March 12, 1963
- One of the joys in reading these old comics is picking up the newest issue and seeing the villain: Is it some one-shot baddie? Is it the first or evolving appearance of a well-known rogue? Maybe it's some obscure Marvel villain who had a few early appearances but soon disappeared. And so there's an initial reaction when reading the captions on the cover: "Oo! The Red Barbarian? Who's that?" followed immediately by the reaction when looking at the villain's uniform: "Oh. Never mind." Yes, it's another "dirty Commies" story! But while the Soviet general is of no interest, we're considerably surprised by the agent who comes to offer his services. He calls himself The Actor, and with the use of a rubbery face and a little makeup, claimes he could impersonate anyone. (Even, bizarrely, the metal-suited Iron Man.) What's confusing about this to even a moderately knowledgeable Marvel reader, of course, is that his schtick is essentially identical to that of infamous Spidey foe The Chameleon, who appeared just a few months earlier and was also a Soviet spy. Needless to say, neither the Actor nor the Red Barbarian would be seen again.
- As the story opens, Iron Man is foiling a group of Commie spies who are attempting to steal "America's newest atom bomb" (can a comic get more 1960s than this?) before demonstrating to army personnel his prototype for a disintegrator ray. Yes, that's right: A DISINTEGRATOR RAY. Despite vaporizing an entire monster tank and a two-foot thick wall, Tony apologizes for the ray not being ready yet. Why, if he could just figure out how to enlarge the ray, it could disintegrate "a fleet of enemy battleships or even a great metropolis"! Which, even allowing for the fascinating complication that our hero is an arms manufacturer, really leaves us wondering if Tony has finally become completely drunk with power. Then again, future stories would assert that his father, Howard Stark, worked on the Manhattan Project - so I suppose he's not that far afield.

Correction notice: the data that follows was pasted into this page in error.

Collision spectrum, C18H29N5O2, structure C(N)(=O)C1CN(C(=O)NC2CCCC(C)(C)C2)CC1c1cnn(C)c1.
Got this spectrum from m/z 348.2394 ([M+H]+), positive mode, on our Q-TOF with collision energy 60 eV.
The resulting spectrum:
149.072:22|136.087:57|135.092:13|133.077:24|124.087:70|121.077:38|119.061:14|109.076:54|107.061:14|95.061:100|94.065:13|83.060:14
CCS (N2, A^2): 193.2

- Plotwise, the story's a bit of a mess. When The Actor, disguised as Tony Stark, raid's Starks laboratory in search of the disintegrator plans, he also comes across "various metal spare parts ... gleaming like gold!" ... and somehow leaps to the conclusion that Tony Stark is Iron Man. Rather than telling anyone, however, he opts to keep it to himself, in case he ever needs to get out of a bind. When Tony realizes that the plans have been stolen, however, he quickly catches up to the Actor, imprisons him, and returns to the Red Barbarian's base with the plans. Passing himself off to the general as The Actor dressed up as Iron Man, Stark explains that the plans are in the attache case he carries, which is closed with a time-lock that will only open in four hours. So the general congratulates him, tells him to come back then, and lets him leave (with the case). Iron Man then frees The Actor before leaving the country, and when The Actor returns to the Red Barbarian without any plans ... the general shoots him. And not a single thing I've recapped here makes a lick of sense...!
The twist ending has something of an EC Comics feel to it,
and the use of the silent middle panel is really quite gorgeous.